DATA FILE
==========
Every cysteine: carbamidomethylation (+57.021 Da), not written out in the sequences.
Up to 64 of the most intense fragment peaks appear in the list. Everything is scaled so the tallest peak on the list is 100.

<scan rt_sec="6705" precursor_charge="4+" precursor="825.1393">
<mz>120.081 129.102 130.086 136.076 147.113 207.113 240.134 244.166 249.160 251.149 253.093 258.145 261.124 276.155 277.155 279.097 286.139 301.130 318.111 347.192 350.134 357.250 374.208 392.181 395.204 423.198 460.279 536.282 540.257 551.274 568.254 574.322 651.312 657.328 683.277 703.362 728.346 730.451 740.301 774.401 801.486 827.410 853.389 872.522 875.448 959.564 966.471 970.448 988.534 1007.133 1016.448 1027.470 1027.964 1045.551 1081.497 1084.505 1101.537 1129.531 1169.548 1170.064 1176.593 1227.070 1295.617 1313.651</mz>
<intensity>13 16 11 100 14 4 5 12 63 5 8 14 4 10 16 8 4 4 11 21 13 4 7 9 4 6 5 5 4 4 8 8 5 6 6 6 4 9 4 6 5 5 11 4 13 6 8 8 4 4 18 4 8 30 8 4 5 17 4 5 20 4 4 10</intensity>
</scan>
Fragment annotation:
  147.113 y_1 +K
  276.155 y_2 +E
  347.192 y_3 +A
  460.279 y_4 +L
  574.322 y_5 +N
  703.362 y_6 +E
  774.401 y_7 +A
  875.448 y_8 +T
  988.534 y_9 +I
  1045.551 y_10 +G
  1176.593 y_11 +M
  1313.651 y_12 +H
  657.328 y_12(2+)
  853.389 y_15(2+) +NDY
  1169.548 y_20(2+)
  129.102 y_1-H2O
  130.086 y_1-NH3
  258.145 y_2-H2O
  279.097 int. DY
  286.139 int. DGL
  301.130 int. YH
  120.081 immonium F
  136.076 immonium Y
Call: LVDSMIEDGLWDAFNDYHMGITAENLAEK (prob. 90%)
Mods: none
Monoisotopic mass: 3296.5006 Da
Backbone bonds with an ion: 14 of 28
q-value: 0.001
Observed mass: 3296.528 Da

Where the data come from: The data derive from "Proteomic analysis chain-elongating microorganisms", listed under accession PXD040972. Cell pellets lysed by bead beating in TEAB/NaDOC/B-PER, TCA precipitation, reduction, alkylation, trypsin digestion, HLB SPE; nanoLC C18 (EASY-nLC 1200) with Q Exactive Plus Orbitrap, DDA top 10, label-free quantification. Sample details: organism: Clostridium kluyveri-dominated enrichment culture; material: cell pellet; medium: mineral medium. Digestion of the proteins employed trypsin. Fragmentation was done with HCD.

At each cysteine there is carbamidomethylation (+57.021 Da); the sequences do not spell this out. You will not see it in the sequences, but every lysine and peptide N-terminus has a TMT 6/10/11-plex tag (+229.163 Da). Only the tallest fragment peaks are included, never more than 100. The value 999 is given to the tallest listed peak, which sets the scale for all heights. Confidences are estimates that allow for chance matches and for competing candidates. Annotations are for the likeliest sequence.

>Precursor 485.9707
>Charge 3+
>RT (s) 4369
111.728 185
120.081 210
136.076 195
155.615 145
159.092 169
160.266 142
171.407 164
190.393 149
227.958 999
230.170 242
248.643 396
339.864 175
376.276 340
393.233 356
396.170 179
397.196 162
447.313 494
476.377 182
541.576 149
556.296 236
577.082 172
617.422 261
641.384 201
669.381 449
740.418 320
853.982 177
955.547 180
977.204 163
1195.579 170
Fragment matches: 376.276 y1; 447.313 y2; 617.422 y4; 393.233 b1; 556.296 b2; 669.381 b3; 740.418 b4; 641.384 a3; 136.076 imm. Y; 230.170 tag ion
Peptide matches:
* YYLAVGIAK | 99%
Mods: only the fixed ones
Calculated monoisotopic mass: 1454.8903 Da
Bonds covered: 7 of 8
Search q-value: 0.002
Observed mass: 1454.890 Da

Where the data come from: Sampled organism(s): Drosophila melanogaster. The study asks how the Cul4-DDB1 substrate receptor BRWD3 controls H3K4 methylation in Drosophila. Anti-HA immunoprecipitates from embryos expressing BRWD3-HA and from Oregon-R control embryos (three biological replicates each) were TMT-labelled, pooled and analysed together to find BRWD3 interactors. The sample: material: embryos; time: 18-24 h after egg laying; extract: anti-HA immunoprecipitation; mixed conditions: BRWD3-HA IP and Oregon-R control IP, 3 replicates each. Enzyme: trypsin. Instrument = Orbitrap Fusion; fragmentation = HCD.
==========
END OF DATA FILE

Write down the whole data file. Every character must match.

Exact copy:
Every cysteine: carbamidomethylation (+57.021 Da), not written out in the sequences.
Up to 64 of the most intense fragment peaks appear in the list. Everything is scaled so the tallest peak on the list is 100.

<scan rt_sec="6705" precursor_charge="4+" precursor="825.1393">
<mz>120.081 129.102 130.086 136.076 147.113 207.113 240.134 244.166 249.160 251.149 253.093 258.145 261.124 276.155 277.155 279.097 286.139 301.130 318.111 347.192 350.134 357.250 374.208 392.181 395.204 423.198 460.279 536.282 540.257 551.274 568.254 574.322 651.312 657.328 683.277 703.362 728.346 730.451 740.301 774.401 801.486 827.410 853.389 872.522 875.448 959.564 966.471 970.448 988.534 1007.133 1016.448 1027.470 1027.964 1045.551 1081.497 1084.505 1101.537 1129.531 1169.548 1170.064 1176.593 1227.070 1295.617 1313.651</mz>
<intensity>13 16 11 100 14 4 5 12 63 5 8 14 4 10 16 8 4 4 11 21 13 4 7 9 4 6 5 5 4 4 8 8 5 6 6 6 4 9 4 6 5 5 11 4 13 6 8 8 4 4 18 4 8 30 8 4 5 17 4 5 20 4 4 10</intensity>
</scan>
Fragment annotation:
  147.113 y_1 +K
  276.155 y_2 +E
  347.192 y_3 +A
  460.279 y_4 +L
  574.322 y_5 +N
  703.362 y_6 +E
  774.401 y_7 +A
  875.448 y_8 +T
  988.534 y_9 +I
  1045.551 y_10 +G
  1176.593 y_11 +M
  1313.651 y_12 +H
  657.328 y_12(2+)
  853.389 y_15(2+) +NDY
  1169.548 y_20(2+)
  129.102 y_1-H2O
  130.086 y_1-NH3
  258.145 y_2-H2O
  279.097 int. DY
  286.139 int. DGL
  301.130 int. YH
  120.081 immonium F
  136.076 immonium Y
Call: LVDSMIEDGLWDAFNDYHMGITAENLAEK (prob. 90%)
Mods: none
Monoisotopic mass: 3296.5006 Da
Backbone bonds with an ion: 14 of 28
q-value: 0.001
Observed mass: 3296.528 Da

Where the data come from: The data derive from "Proteomic analysis chain-elongating microorganisms", listed under accession PXD040972. Cell pellets lysed by bead beating in TEAB/NaDOC/B-PER, TCA precipitation, reduction, alkylation, trypsin digestion, HLB SPE; nanoLC C18 (EASY-nLC 1200) with Q Exactive Plus Orbitrap, DDA top 10, label-free quantification. Sample details: organism: Clostridium kluyveri-dominated enrichment culture; material: cell pellet; medium: mineral medium. Digestion of the proteins employed trypsin. Fragmentation was done with HCD.

At each cysteine there is carbamidomethylation (+57.021 Da); the sequences do not spell this out. You will not see it in the sequences, but every lysine and peptide N-terminus has a TMT 6/10/11-plex tag (+229.163 Da). Only the tallest fragment peaks are included, never more than 100. The value 999 is given to the tallest listed peak, which sets the scale for all heights. Confidences are estimates that allow for chance matches and for competing candidates. Annotations are for the likeliest sequence.

>Precursor 485.9707
>Charge 3+
>RT (s) 4369
111.728 185
120.081 210
136.076 195
155.615 145
159.092 169
160.266 142
171.407 164
190.393 149
227.958 999
230.170 242
248.643 396
339.864 175
376.276 340
393.233 356
396.170 179
397.196 162
447.313 494
476.377 182
541.576 149
556.296 236
577.082 172
617.422 261
641.384 201
669.381 449
740.418 320
853.982 177
955.547 180
977.204 163
1195.579 170
Fragment matches: 376.276 y1; 447.313 y2; 617.422 y4; 393.233 b1; 556.296 b2; 669.381 b3; 740.418 b4; 641.384 a3; 136.076 imm. Y; 230.170 tag ion
Peptide matches:
* YYLAVGIAK | 99%
Mods: only the fixed ones
Calculated monoisotopic mass: 1454.8903 Da
Bonds covered: 7 of 8
Search q-value: 0.002
Observed mass: 1454.890 Da

Where the data come from: Sampled organism(s): Drosophila melanogaster. The study asks how the Cul4-DDB1 substrate receptor BRWD3 controls H3K4 methylation in Drosophila. Anti-HA immunoprecipitates from embryos expressing BRWD3-HA and from Oregon-R control embryos (three biological replicates each) were TMT-labelled, pooled and analysed together to find BRWD3 interactors. The sample: material: embryos; time: 18-24 h after egg laying; extract: anti-HA immunoprecipitation; mixed conditions: BRWD3-HA IP and Oregon-R control IP, 3 replicates each. Enzyme: trypsin. Instrument = Orbitrap Fusion; fragmentation = HCD.